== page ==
Adriaan Roets
3 minute read
22 Aug 2019
12:27 pm

Sasol New Signatures winners tell stories with art

Adriaan Roets

From load shedding to strippers, competition winners share the journeys of people.

Picture: iStock

There’s something to be said for an annual exhibition that transforms a brutalist art museum into a haven for new, contemporary art and the young artists behind some of SA’s most exciting work.

Sasol New Signatures is back for its 2019 exhibition at the Pretoria Art Museum.

If you’ve followed New Signatures over its 30 year history, you’ll know the competition has always tried to identify young artists.

This year Patrick Rulore walked away as the winner with his oil on canvas titled Stage 4 Moments. It explores load shedding and the dreaded hours South Africans sit through – but his work shows families connecting, free from electricity and its stimuli.

Patrick Rulore’s winning work ‘Stage 4 Moments’. Picture: Supplied

“This painting does not complain about load shedding, it rather celebrates dark moments given into by these circumstances,” Rulore says. “As soon as the electricity comes back, we resume our earlier activities in isolation.”

He entered in 2015 – and his winning piece this year shows how the competition works in favour of artists in terms of growth.

“My piece then was a painting titled Survival of the Fittest. It was rejected because of the lack of knowledge I had about contemporary art and the presentation and conceptual values,” he says.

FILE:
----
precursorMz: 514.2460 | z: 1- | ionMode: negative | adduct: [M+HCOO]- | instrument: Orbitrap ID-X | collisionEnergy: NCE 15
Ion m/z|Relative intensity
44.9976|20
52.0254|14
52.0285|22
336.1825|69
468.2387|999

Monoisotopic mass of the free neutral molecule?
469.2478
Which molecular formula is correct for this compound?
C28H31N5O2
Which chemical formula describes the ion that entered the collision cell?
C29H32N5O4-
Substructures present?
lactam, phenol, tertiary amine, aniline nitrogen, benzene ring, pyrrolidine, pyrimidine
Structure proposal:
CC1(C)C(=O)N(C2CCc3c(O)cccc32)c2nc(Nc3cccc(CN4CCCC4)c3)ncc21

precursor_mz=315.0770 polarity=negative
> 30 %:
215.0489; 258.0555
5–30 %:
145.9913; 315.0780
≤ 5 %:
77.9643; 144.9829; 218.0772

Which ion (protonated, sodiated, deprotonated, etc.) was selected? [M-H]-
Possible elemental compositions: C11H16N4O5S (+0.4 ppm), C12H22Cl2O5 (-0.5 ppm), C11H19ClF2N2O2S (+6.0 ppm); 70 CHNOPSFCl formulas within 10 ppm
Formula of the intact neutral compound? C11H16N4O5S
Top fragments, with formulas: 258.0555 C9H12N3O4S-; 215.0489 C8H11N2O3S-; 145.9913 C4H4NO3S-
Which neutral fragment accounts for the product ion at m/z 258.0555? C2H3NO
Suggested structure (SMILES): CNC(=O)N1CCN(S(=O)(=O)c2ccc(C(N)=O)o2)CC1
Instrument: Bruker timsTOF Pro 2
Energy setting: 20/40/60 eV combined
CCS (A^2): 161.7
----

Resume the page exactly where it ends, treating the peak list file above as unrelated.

Joining Rulore with a top prize is runner-up Luyanda Zindela, who used pen, ink and graphite on pine-board to create Phowthah sis’ Mgabadeli. He, in turn, explores a medium so readily available that it is often taken for granted.

Luyanda Zindela’s ‘Phowthah sis’ Mgabadeli’. Picture: Supplied

“I have tried to capture the boundless intricacies of black skin using traditional pen and ink drawing techniques like cross-hatching and stippling,” he says.

Like Rulore, Zindela is no stranger to the competition. “I entered in 2013, and made it to the top 100. I entered again in 2017 and didn’t make the cut. Not cutting it in 2017 was important,” says Zindela.

“The feedback I got was that I needed to improve in the technical execution and presentation of my work. I took this feedback and made it the central focus for the work that I entered into this year’s competition,” he says.

Organisers have long said one of New Signatures’ appeal is the fact that it is robust and making it into the catalogue is an honour. That is a journey many of South Africa’s top artists have gone through.

Even controversial works like that from Richardt Strydom have made the cut. In fact, Strydom won the competition the year he entered with a then shut-your-eyes controversial picture of a naked man and woman with their child standing in their backyard.

Nico Athene’s ‘After After Party (Resurrection)’. Picture: Supplied

This year, one of the merit winners, Nico Athene, uses the sexilisation of female bodies as a piece of contention.

“I worked to elevate the position of the stripper and sex worker to one recognised as a calculated site of cultural and aesthetic production, by inserting my stripper persona into the art world as a means of de-stigmatising her, but also of illuminating her position,” Athene says.

For more information on the exhibition, winners and art for sale visit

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